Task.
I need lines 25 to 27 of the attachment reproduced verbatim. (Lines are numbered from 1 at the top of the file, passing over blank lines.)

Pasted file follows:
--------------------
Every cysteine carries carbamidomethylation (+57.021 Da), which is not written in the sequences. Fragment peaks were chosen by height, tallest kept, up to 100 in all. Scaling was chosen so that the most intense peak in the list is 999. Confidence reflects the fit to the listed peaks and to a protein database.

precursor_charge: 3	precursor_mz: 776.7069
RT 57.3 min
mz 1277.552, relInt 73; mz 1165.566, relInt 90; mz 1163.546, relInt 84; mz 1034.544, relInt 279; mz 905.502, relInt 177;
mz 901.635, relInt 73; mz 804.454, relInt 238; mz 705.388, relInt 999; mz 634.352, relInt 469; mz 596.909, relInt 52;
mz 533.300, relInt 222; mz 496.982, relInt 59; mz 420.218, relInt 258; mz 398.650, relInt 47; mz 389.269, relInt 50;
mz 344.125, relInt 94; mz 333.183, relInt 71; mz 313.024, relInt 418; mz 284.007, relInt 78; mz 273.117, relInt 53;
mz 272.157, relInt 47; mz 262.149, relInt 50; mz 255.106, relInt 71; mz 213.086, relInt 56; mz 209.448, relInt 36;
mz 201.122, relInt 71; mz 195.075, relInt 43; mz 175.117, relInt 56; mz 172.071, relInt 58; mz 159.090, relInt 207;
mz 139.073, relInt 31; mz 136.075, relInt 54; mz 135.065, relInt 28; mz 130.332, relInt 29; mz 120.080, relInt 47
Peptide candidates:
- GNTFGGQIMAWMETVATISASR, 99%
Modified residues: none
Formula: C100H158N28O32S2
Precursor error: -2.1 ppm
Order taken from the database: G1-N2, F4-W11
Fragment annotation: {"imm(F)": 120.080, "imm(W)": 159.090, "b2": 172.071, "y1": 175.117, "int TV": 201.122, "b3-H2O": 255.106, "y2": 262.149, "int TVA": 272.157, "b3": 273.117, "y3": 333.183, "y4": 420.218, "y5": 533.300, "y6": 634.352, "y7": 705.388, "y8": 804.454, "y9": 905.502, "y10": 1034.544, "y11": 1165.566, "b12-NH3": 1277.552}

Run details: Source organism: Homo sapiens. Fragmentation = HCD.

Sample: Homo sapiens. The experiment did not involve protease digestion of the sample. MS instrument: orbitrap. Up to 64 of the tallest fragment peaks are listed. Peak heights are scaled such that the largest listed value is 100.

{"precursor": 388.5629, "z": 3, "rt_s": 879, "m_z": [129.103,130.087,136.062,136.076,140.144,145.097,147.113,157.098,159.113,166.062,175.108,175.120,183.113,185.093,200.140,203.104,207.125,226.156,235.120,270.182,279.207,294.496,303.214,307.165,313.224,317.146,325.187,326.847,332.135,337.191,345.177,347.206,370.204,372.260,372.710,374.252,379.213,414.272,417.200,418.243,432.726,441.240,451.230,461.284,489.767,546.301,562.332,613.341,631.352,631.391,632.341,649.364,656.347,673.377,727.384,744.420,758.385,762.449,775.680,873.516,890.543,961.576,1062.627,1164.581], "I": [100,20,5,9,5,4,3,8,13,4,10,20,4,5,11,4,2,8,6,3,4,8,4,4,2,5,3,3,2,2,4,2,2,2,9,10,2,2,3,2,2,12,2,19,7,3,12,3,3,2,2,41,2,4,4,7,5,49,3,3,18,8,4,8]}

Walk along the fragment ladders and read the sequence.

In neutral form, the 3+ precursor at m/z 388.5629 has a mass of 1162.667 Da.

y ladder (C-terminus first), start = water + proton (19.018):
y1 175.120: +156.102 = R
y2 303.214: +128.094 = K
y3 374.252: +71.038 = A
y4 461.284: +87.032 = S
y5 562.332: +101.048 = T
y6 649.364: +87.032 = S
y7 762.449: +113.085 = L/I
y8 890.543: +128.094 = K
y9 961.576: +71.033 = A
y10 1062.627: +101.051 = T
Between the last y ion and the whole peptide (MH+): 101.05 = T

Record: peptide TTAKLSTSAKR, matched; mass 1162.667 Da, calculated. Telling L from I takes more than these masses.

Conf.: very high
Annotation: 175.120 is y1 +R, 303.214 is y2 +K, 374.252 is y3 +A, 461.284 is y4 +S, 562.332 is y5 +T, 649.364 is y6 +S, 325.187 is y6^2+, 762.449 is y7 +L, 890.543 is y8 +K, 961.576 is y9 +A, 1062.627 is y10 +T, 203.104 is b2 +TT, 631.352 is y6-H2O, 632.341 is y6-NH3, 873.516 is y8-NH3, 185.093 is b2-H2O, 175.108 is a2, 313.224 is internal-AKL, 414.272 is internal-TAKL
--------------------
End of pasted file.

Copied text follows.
y2 303.214: +128.094 = K
y3 374.252: +71.038 = A
y4 461.284: +87.032 = S